Here you are, brave veteran of what should become the thirteenth labor of Hercules: create the general index of the thesis!
Even if the end of your spiritual journey towards the divine proclamation seems close, your heroic deeds are not yet finished! After creating the General Index, understanding the difference between the index and the summary and correctly inserting the footnotes, you only need one last knowledge to do. The one with the index!
What is an index?
The analytical term derives from the Latin analysis, which means analysis.
More detailed than the general index, it is with him that you will have to deal with when your thesis starts to be populated by a certain amount of support material. Among synoptic files, document extracts, lists of names of works and the like, you will begin to feel the need to bring order to the chaos!
What is its function?
Add detailed information of a different nature than the narrative tone of the narrative. In this way you can keep the main thread of the speech uninterrupted and send the reader back to a specific space. The one you reserved for a more specific study. In particular, you can create as many indexes as there are types of documents to attach.
Index of tables / illustrations. Contains image patterns and drawings. Help the reader to visualize, through a single glance, the list of all the graphic objects you have entered.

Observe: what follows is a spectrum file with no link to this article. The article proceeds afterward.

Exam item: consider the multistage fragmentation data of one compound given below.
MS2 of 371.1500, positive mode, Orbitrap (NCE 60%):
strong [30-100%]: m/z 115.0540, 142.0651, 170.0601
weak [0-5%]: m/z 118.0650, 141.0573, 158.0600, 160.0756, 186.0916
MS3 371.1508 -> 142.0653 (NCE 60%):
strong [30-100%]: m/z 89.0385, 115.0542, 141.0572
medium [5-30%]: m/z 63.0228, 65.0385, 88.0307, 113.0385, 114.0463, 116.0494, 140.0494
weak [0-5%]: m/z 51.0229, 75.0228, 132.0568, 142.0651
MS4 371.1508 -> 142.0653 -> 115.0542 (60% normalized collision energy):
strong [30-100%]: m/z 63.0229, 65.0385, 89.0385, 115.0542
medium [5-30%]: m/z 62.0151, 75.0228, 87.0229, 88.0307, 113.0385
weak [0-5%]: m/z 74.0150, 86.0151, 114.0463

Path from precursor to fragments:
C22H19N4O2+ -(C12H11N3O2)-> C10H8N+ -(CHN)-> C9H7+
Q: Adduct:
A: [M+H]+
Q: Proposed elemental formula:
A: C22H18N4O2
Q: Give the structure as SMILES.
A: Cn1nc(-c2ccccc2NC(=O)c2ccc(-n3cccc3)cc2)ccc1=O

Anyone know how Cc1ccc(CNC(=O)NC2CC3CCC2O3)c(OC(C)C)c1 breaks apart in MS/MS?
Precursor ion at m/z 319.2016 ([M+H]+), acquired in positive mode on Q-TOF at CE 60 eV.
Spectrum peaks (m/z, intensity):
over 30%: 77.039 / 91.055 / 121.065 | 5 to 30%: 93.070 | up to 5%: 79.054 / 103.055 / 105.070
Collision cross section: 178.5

Index of documents. Contains real testimonials or data collected in the field following an investigation. You can include in this section: interviews, information derived from interpersonal interviews, test results, etc.
Index of names and arguments. Contains the list of authors and of the particular concepts you refer to during your thesis. Next to them it is very useful to report on which pages they are quoted, to facilitate the reader in his research.
Difference between analytical index and appendix
What if your thesis only contains some additional elements? Don’t you feel like creating an index because you fear you don’t have enough “substance”? Don’t worry, you can attach a simple appendix!
It is born precisely to add ancillary information not exhaustively dealt with in the text. Some examples of what you can put in the appendix:
The original version of a rare text. Within a philology thesis, if your speech revolves around the analysis of that particular document, of which you have perhaps only translated some passages.
The original text of a law or a legislative decree. Within a thesis, it will be useful for the reader to have the full text you have commented at hand.
A document of historical importance. Within a history thesis, historical relevance increases and contributes to shortening the distance between the age of the reader and that described by you in the thesis.
If the material research phase is finished, take a look at our guide on how to insert images, tables and graphics in the thesis.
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